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The Providence Journal: Endangered properties

Really ProJo? Really!? You’re running a list of the Providence Preservation Society’s 10 Most Endangered Buildings and not anywhere in the piece mentioning that you requested and were given permission to tear one down, making it now the list of 9 Most Endangered Properties?

Way to do some reporting there.


StreetsBlog: “Forgiving” Distracted Driving Won’t Keep Our Streets Safe

Over at the National Journal’s transportation experts blog, Greg Cohen, president of the American Highway Users Alliance, wasn’t convinced that enforcement and driver responsibility are the answer. Writing that “we should admit that we all get distracted sometimes” and “enforced legislation and education can only go so far,” Cohen argued that engineering cars and roads to be more “forgiving” of driver inattention and carelessness is the way to go.

Sigh.


The Urban Times: 1970s Space Colony Art by NASA


Rhode Island Secretary of State: Register to Vote

Saturday, October 2nd is the deadline to register to vote in the General Election. I’m sure everyone is already registered because you voted in the Primary right? Well, just in case, you have until Saturday.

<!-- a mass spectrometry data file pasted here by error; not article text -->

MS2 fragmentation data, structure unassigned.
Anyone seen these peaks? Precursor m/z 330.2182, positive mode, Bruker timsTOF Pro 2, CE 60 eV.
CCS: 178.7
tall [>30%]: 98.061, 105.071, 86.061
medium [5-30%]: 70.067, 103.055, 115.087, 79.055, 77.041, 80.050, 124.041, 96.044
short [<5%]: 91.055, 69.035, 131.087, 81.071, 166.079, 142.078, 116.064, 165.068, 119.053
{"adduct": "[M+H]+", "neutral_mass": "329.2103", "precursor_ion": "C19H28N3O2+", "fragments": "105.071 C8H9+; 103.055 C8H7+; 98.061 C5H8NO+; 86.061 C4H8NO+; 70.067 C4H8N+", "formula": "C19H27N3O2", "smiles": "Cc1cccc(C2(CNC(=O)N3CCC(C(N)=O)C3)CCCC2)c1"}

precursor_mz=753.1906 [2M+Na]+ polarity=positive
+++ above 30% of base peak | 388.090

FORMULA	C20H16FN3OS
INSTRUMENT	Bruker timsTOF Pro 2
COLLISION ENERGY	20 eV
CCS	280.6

Chicago Business: After Daley’s retirement, Chicago needs a new approach

What Chicago really needs now is fewer ideas and orders from the top and more proposals and initiatives from the bottom. In the same way that this city’s economy is much better at applying than innovating, its political culture needs to be opened up so that new, better policies can be implemented.

:cut: Chicago :paste: Providence


Human Transit: the perils of average density

Sustainability advocates want higher urban densities for a range of reasons, but viability of public transit is certainly one of them. Meanwhile, advocates of car-dominance want to argue that existing low densities are a fact of life; since transit needs high density, they say, there’s just no point in investing in transit for those areas, so it’s best to go on planning for the dominance of cars.

Mees calls on his fellow transit advocates to let go of the idea that good transit requires high densities.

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